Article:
Rising waters had completely inundated the parking lot at Great River Park in East Hartford on Thursday, July 13. Shahrzad Rasekh / CT Mirror

Gov. Ned Lamont on Monday sought a federal agriculture disaster declaration that would provide quick assistance to farms across the state that were severely damaged by recent heavy rainfall and flooding.

The governor asked the U.S. Department of Agriculture to provide emergency assistance to all eight counties in the state. So far this month, Connecticut is estimated to have received well over 10 inches of rain, a number Lamont said is 423% of the typical rainfall in July. He also noted that the rainfall along the Connecticut River Valley also added to the flooding, with the river cresting above 21 feet in Hartford nearly two weeks ago.

In a letter to Agriculture Sec. Tom Vilsack, Lamont said 27 farms around the state had an estimated combined loss of 1,500 acres of farmland, which contributed to farmers losing almost $21 million in revenue.

This request comes only a few weeks after the federal government approved a separate agricultural disaster declaration for Connecticut following frost in mid-May that caused damage to crops. Such declarations provide farmers with the ability to access loans, grants and other funding to help make up for their weather-related losses.

“My administration has been in regular contact with farmers from across Connecticut who are experiencing an incredible amount of losses due to the severe and abnormal weather we have experienced just in these first several months of 2023 that is having a major impact on their ability to operate,” Lamont said in a statement. “Farms are small businesses that provide the food we rely on and also employ a significant number of workers. The approval of this declaration will help these farmers continue supporting their businesses.”

Lawmakers in the state and those who serve in Congress have been traveling around Connecticut to meet with farmers affected by the rainfall and to survey the damages. During visits last week, Lamont and other officials described the extreme weather hitting Connecticut and the region as an effect of climate change.

Sen. Richard Blumenthal, D-Conn., will support legislation from Sen. Cory Booker, D-N.J., to reform the federal crop insurance program and make it more viable for smaller farms like ones in Connecticut and the New England region.

The insurance program is currently structured in a way that benefits much larger farms, like commodity farms that produce corn, soybeans and wheat. Many farms in the state grow more diversified and specialty crops on much smaller acreage and do not use the program. The federal bill would aim to incentivize crop insurance agents to cover those types of farms.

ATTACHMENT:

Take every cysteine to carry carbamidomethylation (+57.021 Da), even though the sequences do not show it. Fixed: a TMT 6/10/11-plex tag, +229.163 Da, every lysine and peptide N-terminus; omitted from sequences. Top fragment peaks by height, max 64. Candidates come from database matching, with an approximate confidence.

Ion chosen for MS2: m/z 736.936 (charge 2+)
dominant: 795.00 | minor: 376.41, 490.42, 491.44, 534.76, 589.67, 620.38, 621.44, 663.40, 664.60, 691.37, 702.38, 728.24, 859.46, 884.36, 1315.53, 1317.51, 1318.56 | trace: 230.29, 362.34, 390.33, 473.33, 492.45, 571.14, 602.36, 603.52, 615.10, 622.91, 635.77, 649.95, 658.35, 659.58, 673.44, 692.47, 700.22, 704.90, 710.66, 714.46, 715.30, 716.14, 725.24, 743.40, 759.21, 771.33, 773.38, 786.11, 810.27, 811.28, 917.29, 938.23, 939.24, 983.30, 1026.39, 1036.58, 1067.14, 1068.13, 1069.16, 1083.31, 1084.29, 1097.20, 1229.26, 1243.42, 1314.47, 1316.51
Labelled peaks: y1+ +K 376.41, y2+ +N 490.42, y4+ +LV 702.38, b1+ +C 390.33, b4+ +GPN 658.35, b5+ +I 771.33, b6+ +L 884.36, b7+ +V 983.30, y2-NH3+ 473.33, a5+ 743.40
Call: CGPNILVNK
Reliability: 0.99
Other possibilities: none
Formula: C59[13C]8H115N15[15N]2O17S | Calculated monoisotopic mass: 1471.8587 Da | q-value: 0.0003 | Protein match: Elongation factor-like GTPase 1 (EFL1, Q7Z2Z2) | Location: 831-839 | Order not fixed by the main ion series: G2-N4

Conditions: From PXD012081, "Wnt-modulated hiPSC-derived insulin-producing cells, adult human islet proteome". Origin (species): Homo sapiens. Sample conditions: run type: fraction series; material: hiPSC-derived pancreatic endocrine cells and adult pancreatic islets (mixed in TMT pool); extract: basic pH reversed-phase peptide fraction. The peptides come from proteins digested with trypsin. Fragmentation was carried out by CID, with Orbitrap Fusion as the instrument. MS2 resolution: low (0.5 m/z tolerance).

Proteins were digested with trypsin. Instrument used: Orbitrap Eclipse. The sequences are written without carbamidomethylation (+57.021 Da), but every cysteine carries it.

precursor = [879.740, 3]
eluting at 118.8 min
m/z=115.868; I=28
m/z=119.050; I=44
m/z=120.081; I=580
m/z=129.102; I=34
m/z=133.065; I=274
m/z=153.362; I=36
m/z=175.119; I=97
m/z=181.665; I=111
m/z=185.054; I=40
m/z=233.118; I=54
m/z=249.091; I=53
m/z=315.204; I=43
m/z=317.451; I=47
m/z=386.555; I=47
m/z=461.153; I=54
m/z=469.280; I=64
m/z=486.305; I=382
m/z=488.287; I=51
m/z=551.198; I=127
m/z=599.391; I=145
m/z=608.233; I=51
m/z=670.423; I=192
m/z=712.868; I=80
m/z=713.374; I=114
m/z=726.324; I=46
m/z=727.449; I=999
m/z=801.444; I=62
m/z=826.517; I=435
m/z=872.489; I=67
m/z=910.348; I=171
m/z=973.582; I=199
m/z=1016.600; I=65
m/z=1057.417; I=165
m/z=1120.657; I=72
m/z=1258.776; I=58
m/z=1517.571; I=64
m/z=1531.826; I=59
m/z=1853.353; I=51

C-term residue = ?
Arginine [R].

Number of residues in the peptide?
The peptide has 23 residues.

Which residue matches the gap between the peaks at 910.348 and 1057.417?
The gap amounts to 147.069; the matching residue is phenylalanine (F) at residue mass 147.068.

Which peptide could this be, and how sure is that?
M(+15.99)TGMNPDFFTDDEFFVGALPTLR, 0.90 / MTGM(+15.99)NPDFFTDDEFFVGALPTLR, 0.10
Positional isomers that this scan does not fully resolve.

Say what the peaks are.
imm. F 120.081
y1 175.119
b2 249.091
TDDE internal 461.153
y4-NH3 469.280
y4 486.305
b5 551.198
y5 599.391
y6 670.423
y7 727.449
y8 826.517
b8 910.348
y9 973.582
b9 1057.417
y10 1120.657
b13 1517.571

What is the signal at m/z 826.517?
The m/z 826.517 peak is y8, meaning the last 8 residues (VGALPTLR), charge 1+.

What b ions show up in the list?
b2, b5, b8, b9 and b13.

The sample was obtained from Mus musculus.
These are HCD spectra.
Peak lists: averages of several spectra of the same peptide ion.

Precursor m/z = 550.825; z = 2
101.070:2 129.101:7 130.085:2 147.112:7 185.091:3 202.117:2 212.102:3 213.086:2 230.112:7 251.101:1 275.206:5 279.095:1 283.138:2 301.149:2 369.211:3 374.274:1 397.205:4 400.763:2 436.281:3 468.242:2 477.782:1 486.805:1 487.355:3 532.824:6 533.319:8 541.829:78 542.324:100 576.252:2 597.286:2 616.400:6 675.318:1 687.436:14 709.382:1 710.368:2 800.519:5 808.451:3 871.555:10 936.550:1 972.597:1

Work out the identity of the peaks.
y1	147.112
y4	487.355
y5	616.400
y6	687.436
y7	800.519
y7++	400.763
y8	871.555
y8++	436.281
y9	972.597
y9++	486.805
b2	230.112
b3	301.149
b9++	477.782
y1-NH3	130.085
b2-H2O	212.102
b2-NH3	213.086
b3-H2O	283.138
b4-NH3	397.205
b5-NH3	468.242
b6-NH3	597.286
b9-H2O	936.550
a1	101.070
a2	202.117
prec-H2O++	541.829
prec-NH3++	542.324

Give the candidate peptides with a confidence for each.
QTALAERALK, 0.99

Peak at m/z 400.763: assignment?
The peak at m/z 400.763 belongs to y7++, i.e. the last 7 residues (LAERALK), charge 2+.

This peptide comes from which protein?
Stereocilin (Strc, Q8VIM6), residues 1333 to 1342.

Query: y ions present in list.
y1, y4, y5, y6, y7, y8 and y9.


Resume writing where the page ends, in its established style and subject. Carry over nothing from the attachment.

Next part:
While he would like to see Congress tackle this issue through legislation, Blumenthal said in a recent interview that he would also like to see an administrative fix that would make crop insurance more accessible for farmers in Connecticut and the Northeast.

“In New England, produce farmers raise a bunch of vegetables and fruit. They don’t have thousands of acres. They are treated much less favorably,” Blumenthal said last week, prior to the governor submitting the disaster declaration request.

Blumenthal added that he would like the USDA to handle this administratively to “enable some of the farmers hit hard in this flooding to receive more generous and more ample benefits, because right now, they’ll probably recover only a portion of what they’ve lost.”

Lawmakers also see the 2023 Farm Bill — a wide-ranging piece of federal legislation authorizing funding for nutrition and agricultural programs — as an avenue for providing more relief to Connecticut farmers. Congress is currently engaged in negotiations on this legislation, which addresses everything agriculture- and food-related from food stamps to crop insurance.

“These farms are underinsured, or uninsured, and the programs available are not sufficient to provide the support necessary to manage years like this one,” Lamont wrote in his letter to Vilsack. “With the 2023 Farm Bill negotiations underway, I respectfully ask that these federal programs be modified to better support this important industry in our state.”

Lisa Hagen is CT Mirror and CT Public's shared Federal Policy Reporter. Based in Washington, D.C., she focuses on the impact of federal policy in Connecticut and covers the state’s congressional delegation. Lisa previously covered national politics and campaigns for U.S. News & World Report, The Hill and National Journal’s Hotline. She is a New Jersey native and graduate of Boston University.